In our quest to stay curious and to encourage those around us to be curious, there are times when we stop and ask ourselves, “why”…are we doing this…is it important…is it relevant?

And then I get reminded of those “whys” during a conference I went to where the presenter was sharing her passion with the group and encouraging them to live their passion as well.  She referenced a conversation with a teacher from my building and they were discussing a question the teacher had about her teaching.  In the middle of the discussion the teacher said, “I’ll just go ask Shelley.”

The presenter was astounded that the teacher would feel comfortable to bring the problem to the building administrator and she even asked her as much.  The teacher easily replied, “Oh yeah, she’ll give me good feedback.”  All the presenter could say was WOW!  What kind of culture does that take to have teachers feel so comfortable that they can be curious and use their administrator as someone to bounce ideas off of.

I share that story not to be arrogant but to remind myself that it does matter.  The work we do to foster our own curiosity and curiosity in others does matter and while we may not directly see or hear the payoffs they are happening and they come back to us indirectly.

So it is times like this that we reflect on all that we’ve done and we see the difference that it makes in those around us.  We feel inspired to continue on and continue to be curious, knowing it does make a difference.

Shelley, what is interesting to me is my initial reaction to the teacher quote.  When I first read, “I’ll just go ask Shelley.”, I immediately judged that the teacher wasn’t able to think through the question without checking with her administrator first.  I thought it was going to be an example of a teacher with low resourcefulness who, for whatever reason, didn’t feel empowered to think through a challenge without the approval of her boss.  How sad of me.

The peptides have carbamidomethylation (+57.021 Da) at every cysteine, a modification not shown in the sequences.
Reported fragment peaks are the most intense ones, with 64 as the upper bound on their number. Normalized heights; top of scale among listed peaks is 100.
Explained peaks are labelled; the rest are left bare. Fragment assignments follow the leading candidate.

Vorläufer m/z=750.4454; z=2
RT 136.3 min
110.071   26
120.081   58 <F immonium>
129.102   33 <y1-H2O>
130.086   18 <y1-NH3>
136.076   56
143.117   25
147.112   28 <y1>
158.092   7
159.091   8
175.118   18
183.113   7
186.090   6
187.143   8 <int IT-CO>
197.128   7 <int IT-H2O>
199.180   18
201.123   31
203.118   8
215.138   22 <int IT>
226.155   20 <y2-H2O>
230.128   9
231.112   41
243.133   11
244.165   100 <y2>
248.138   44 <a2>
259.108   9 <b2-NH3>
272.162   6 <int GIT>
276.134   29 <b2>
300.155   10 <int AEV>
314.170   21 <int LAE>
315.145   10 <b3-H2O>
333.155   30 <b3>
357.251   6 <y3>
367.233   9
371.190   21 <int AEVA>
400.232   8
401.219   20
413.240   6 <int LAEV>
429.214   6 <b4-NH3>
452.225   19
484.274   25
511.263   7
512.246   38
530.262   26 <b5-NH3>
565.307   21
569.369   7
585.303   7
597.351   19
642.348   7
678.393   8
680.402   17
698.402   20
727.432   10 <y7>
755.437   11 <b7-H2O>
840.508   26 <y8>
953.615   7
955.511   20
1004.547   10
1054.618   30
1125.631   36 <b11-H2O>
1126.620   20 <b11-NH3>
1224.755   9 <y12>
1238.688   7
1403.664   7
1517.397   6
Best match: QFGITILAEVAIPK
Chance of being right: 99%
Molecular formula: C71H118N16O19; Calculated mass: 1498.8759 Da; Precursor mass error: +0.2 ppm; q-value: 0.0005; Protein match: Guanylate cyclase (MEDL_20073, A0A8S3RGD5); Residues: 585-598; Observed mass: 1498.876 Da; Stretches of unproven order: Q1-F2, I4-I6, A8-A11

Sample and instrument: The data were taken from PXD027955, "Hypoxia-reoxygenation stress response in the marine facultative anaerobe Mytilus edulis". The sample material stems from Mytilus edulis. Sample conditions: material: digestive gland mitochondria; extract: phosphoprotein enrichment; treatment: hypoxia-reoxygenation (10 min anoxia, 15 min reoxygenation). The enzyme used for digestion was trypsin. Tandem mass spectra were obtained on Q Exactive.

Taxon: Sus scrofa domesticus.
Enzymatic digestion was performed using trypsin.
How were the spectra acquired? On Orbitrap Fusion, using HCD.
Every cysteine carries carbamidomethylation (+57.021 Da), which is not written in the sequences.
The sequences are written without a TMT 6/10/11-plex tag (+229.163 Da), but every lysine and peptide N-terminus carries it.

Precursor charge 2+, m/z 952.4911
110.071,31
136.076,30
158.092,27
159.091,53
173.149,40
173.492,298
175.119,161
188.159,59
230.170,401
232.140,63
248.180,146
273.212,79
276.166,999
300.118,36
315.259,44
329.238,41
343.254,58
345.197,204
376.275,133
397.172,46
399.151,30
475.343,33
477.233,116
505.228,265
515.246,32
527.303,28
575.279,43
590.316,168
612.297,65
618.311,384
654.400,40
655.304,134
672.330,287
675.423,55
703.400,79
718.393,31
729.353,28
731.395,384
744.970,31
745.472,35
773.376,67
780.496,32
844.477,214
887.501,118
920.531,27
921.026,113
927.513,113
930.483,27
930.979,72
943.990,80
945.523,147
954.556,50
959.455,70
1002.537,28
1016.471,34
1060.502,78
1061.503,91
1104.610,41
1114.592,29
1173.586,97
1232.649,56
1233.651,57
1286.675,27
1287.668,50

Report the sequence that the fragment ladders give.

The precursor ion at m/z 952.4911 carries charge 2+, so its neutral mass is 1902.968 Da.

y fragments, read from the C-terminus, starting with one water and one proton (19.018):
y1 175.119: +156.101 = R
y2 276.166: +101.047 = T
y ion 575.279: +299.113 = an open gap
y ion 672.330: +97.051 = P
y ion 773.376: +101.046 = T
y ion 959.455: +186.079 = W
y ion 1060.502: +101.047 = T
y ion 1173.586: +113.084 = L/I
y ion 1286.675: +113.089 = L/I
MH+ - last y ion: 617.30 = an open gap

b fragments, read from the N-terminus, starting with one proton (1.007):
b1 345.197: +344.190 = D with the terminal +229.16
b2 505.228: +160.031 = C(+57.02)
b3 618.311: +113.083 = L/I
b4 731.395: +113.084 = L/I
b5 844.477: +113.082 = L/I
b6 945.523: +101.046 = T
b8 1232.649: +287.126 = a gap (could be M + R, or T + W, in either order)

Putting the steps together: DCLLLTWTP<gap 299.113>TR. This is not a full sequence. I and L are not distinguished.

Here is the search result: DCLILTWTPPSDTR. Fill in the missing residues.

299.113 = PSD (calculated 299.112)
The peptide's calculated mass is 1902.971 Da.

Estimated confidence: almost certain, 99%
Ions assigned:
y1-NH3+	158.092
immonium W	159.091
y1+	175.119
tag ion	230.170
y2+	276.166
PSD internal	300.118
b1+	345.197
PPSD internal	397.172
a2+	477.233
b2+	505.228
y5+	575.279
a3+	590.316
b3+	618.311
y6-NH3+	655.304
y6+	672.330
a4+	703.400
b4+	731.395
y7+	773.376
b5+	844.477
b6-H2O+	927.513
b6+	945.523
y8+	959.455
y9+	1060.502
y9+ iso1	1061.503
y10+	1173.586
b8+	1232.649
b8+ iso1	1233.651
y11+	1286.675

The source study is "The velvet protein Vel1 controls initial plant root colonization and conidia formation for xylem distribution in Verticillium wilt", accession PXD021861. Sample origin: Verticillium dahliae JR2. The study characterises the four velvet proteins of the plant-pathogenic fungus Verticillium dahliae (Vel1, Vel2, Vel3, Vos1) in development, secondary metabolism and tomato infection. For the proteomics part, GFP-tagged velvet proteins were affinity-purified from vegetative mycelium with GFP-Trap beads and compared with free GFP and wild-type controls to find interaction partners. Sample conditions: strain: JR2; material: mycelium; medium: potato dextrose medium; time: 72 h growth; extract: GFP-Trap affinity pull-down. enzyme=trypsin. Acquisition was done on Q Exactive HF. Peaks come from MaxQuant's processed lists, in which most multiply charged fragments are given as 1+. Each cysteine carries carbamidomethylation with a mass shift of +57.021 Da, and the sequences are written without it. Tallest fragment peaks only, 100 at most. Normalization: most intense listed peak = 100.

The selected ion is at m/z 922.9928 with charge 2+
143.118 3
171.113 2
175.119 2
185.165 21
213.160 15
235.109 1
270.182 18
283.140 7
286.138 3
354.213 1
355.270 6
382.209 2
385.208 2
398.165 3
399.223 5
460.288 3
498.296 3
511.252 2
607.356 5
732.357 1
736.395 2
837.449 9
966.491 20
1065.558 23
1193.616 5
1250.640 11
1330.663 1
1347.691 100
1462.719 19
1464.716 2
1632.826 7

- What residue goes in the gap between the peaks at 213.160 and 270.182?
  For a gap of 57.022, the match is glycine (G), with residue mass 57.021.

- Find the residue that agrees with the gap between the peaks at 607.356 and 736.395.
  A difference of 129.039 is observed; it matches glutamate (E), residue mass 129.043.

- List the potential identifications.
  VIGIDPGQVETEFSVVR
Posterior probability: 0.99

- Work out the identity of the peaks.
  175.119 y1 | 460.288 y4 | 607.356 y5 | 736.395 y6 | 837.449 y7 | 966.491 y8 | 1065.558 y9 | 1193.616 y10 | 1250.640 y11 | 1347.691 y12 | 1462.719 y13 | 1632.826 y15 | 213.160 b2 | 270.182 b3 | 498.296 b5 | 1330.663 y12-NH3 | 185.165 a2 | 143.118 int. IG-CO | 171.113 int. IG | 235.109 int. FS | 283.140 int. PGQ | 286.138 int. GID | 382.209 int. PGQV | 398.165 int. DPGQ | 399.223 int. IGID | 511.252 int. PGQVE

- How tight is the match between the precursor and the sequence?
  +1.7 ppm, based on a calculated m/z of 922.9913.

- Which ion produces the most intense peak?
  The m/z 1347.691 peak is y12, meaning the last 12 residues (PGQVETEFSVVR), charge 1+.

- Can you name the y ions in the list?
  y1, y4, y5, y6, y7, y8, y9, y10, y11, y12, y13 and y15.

I’m ashamed to admit this on two counts.  First, I should have read more carefully.  Knowing that the teacher works with you should have tipped me off.  You don’t expect educators to check with you on every little idea.  You intentionally hand thinking back to them whenever you have the chance.  This builds the culture you described where teachers feel comfortable to openly bounce ideas around with you. 

But I’m also ashamed that I went to a negative assumption about schools in general.  While there are schools where the principal holds all of the decisions, this is not the norm.  Many administrators strive to grow a sense of agency in the colleagues they support. 

I think, what matters, is that you heard this compliment and you celebrate it.  It is not arrogance that brings this compliment to the blog today – it is celebration in an example that shows, not tells, a result of living curiously.  It is a little moment, but it is a big example. 

So many of us are in a rush from one obligation to another that we don’t slow down to celebrate little glimpses of our vision lived out for our communities.  You did slow down.  You remind us today that it matters to live consistently curiously and, even more so, consistently aware of moments when ideas are growing in a school. 

 It matters that you realize it matters. 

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